Written by: Mark Bowden
Published on: The Atlantic
“My bet is that when a comprehensive inventory is made of my generation, it will be found that not one person from a smart kids’ class was ever expelled from a Catholic elementary school. If there was trouble to be had—stealing wine from the sacristy, sneaking into the basement to smoke cigarettes, peering up the stairwells at girls’ underpants—the dumb kids got there first.”
Pair it with: Lord of the Flies
Why: An interesting activity would be to have students categorize each character in the novel — where do they belong in the smart-kids’ class or the dumb one? Ask your students what each character would have learned from being labeled as such and how that is evident in the text.
Written by: Susie Steiner
Published on: The Guardian
“This was the most common regret of all. When people realise that their life is almost over and look back clearly on it, it is easy to see how many dreams have gone unfulfilled. Most people had not honoured even a half of their dreams and had to die knowing that it was due to choices they had made, or not made. Health brings a freedom very few realise, until they no longer have it.”
Pair it with: Any novel in which a major character dies
Why: It is a worthwhile exercise in critical thinking to consider the five regrets of characters such as Jay Gatsby, Tom Robinson, Macbeth, Hamlet, Piggy, etc.
Written by: Chris Jones
Published on: Esquire
“The seven soldiers stood in a stiff line and fired three volleys each. This is a part of the ritual they practice again and again. The seven weapons should sound like one. When the shots are scattered — “popcorn,” the soldiers call it — they’ve failed, and they will be mad at themselves for a long time after. On this day, with news cameras and hundreds of sets of sad eyes trained on them, they were perfect. After the final volley, Huber bent down and picked up his three polished shells from the grass.”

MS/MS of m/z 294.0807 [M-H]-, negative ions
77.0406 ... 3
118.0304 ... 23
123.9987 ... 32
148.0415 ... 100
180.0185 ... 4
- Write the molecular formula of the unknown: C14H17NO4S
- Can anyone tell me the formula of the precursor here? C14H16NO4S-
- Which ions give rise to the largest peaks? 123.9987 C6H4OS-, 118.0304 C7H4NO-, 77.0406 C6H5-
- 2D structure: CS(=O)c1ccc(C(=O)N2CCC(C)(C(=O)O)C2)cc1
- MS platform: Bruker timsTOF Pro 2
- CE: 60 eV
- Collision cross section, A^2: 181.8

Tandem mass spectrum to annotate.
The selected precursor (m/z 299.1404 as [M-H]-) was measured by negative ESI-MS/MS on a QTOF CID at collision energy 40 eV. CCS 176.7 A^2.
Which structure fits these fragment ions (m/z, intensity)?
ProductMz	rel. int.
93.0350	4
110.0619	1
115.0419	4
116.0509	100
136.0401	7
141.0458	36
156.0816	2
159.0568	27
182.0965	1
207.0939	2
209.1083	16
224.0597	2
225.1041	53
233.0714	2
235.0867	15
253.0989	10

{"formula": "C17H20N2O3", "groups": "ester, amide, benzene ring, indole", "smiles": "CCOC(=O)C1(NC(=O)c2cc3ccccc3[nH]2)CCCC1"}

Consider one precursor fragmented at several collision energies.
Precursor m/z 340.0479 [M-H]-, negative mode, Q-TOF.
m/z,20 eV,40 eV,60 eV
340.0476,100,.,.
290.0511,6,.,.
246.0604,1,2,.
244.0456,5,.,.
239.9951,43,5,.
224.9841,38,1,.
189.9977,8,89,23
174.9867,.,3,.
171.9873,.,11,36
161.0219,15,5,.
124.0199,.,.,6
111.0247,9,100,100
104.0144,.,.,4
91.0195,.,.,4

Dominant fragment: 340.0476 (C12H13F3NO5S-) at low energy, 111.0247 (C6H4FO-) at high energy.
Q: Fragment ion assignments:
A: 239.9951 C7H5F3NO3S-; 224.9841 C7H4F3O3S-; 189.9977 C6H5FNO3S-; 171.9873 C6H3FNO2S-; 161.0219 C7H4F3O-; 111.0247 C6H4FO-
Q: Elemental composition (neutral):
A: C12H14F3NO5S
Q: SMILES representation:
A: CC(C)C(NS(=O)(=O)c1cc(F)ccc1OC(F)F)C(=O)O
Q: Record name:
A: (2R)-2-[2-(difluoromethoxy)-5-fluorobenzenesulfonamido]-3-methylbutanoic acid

Pair it with: The Things They Carried
Why: Because students need to understand what it takes to bring someone home to their final rest and the loss that is felt by everyone involved in the process.
Written by: Paul Auster
Published on: The New York Times
“Speech followed tempestuous speech, the enraged crowd roared with approval, and then someone suggested that we all go to the construction site and tear down the chain-link fence that had been erected to keep out trespassers.”
Pair it with: Animal Farm
Why: When we seek to redress grievances, what do we learn about the institutions we challenge, our efforts, and ourselves?
Written by: Sinead O’Connor
Published on: The Guardian
“Don’t be under any illusions … ALL of them want you because they’re making money off your youth and your beauty … which they could not do except for the fact your youth makes you blind to the evils of show business. If you have an innocent heart you can’t recognise those who do not.”
Pair it with: Heart of Darkness
Why: Exploitation takes many forms. Conrad witnessed the exploitation of Africans by Europeans. Here, Sinead O’Conner warns Miley Cyrus that “whoever is telling you getting naked is the way to do that does absolutely NOT respect your talent, or you as a young lady. Your records are good enough for you not to need any shedding of Hannah Montana. She’s waaaaaaay gone by now … Not because you got naked but because you make great records.”